Stacer v1.0.4

Optimizing your system used to be a little like making an offering to the gods. You needed to do it with some regularity or your system would suffer strange consequences. This was mostly to do with the cost and limited capabilities of hardware. We didn't have CPU cycles to spare, and storage space was at a premium. The solution was to monitor CPU usage, memory usage, disk space, and networking, and to remove wayward processes, temporary files, and unused packages whenever necessary. Cheap storage and insanely powerful computers have mostly taken the necessity out of this requirement, but keeping an eye on your system is still worthwhile.

Stacer's unique selling point, and it's primary motivation for getting you to monitor your system, is that it looks gorgeous. It has a beautiful user interface that scales smoothly and then dynamically updates to reflect any changes on your system. Start to download something, and the Download meter gently bounces to show the bandwidth being used. CPU, memory, and disk space are similarly monitored, and there are four further pages for options on cleaning out the cruft on your system. System Cleaner will remove old logs and application caches. Startup Apps lets you easily see what's launching when you login. Services shows what systemd has enabled, and Uninstaller is for removing unneeded packages. It all works brilliantly and actually makes you want to refine your system. The only negative is that it's fine-tuned for Ubuntu only, but I could not find anything terribly Ubuntu specific, so there's a good chance it will either work with other distributions anyway or do so after a small update.

Project Website

With SSDs being relatively expensive, monitoring free space is now cool again.

Screenshot tool

Shots 1.2.0

As writers, we may need screenshot tools more than most. Just look at the number of images in this section of the magazine, for example, then multiply that for an entire issue, and then each new issue. But, screenshot tools are useful for everyone, and you probably want a tool that works quickly, is transparent, allows you to easily denote a region, takes a screenshot after a delay, and saves as PNG. As a bonus, if a tool can sensibly increment a filename without a file requester, it gets my vote. If a tool can offer annotations while doing all this, it will win my heart.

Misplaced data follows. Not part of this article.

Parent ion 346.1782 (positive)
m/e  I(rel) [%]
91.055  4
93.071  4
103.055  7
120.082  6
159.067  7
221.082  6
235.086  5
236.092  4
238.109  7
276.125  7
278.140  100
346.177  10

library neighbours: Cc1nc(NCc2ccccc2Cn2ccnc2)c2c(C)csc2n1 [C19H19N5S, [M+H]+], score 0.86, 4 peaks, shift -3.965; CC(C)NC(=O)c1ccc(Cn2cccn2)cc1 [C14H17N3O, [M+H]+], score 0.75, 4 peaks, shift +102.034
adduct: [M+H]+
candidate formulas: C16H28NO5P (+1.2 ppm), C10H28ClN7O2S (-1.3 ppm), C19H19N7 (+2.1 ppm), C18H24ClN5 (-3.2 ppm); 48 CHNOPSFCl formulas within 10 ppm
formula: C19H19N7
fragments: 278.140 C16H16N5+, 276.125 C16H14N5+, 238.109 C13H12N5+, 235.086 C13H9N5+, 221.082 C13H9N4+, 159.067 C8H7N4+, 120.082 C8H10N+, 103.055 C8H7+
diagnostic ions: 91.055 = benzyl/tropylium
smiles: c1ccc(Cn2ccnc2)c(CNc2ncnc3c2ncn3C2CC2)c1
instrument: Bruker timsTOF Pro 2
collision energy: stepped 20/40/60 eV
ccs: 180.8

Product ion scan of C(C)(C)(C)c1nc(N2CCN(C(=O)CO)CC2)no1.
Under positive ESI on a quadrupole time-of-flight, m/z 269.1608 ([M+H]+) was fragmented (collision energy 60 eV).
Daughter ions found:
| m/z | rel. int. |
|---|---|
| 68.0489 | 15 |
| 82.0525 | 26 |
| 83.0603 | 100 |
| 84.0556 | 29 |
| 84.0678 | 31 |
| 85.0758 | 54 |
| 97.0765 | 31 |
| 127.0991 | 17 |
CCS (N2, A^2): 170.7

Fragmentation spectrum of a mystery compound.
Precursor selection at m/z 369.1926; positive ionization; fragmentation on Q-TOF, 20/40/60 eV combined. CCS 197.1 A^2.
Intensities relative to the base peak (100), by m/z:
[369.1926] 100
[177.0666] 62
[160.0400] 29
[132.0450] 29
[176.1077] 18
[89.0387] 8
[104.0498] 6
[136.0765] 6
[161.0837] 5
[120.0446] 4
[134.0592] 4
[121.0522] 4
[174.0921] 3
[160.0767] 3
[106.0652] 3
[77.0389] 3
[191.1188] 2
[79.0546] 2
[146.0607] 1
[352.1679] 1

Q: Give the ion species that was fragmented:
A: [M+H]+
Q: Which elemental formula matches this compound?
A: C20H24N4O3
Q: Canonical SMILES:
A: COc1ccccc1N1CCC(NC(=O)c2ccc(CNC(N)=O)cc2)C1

No single tool has quite gotten this right. I currently use KDE's Spectacle for its sensible file naming and low profile, along with Hotshots for quick annotations. Hotshots does both, but I find its interface a little too clunky and slow to use. Shots, however, is a new and excellent contender. Not only does it unobtrusively take screenshots – either from the clipboard or from a menu action – it will also let you perform all kinds of manipulation on an image. Most importantly, it will let you quickly annotate an image with text and a draggable arrow, alongside the ability to scribble across your image with a mouse-driven red pen. You can then share or save your image with popular services like Dropbox or Imgur, or on Facebook and Twitter social media accounts. As I'm also a strong believer in doing things yourself, you can automatically upload images to your own server with a small piece of code, which is useful if you commonly work on more than one machine. Shots is a quick, one-step screenshot generation tool that will help you be more productive if screenshots are part of your working life.

Project Website

Is it ironic that I had to use a different screenshot tool to take a screenshot of this screenshot tool?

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